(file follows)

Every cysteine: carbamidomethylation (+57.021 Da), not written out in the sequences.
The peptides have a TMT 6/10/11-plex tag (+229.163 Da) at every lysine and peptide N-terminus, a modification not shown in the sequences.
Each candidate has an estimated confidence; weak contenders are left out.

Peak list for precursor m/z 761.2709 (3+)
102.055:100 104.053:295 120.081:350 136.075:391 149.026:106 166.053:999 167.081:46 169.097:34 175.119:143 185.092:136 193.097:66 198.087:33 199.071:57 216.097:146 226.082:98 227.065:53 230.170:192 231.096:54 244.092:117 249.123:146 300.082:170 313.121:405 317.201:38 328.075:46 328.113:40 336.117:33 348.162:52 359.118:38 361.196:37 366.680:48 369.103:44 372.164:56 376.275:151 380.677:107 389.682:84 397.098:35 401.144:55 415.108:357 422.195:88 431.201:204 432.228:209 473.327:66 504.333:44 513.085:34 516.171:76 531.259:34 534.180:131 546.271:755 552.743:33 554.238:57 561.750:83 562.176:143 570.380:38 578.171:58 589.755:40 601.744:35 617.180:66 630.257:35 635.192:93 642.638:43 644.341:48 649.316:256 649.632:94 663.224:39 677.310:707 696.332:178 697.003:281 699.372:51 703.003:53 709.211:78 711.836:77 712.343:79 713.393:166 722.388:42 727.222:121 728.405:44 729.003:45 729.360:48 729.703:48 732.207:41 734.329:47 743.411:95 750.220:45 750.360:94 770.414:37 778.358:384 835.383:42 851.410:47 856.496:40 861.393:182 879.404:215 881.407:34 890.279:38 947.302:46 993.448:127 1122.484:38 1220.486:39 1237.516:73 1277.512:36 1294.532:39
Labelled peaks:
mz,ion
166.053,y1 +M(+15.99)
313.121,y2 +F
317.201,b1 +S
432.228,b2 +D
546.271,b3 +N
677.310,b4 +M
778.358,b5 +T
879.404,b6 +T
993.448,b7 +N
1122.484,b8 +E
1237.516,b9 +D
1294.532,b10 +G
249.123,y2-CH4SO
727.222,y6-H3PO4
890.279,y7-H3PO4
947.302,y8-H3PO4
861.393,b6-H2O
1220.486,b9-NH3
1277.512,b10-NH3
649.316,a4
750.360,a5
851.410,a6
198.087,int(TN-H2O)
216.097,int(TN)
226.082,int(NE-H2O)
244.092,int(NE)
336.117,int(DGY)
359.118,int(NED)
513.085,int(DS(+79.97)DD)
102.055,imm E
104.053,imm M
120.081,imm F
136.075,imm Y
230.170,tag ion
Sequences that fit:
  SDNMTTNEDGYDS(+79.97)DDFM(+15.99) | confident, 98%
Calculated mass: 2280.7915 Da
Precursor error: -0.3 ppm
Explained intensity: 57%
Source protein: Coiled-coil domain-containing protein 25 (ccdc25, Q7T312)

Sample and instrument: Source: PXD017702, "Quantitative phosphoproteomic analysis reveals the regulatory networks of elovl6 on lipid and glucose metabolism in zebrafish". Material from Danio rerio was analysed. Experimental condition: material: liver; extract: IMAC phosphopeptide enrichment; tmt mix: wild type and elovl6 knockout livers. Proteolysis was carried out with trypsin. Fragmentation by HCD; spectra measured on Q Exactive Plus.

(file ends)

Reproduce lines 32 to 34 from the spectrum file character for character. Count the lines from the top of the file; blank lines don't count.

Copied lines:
226.082,int(NE-H2O)
244.092,int(NE)
336.117,int(DGY)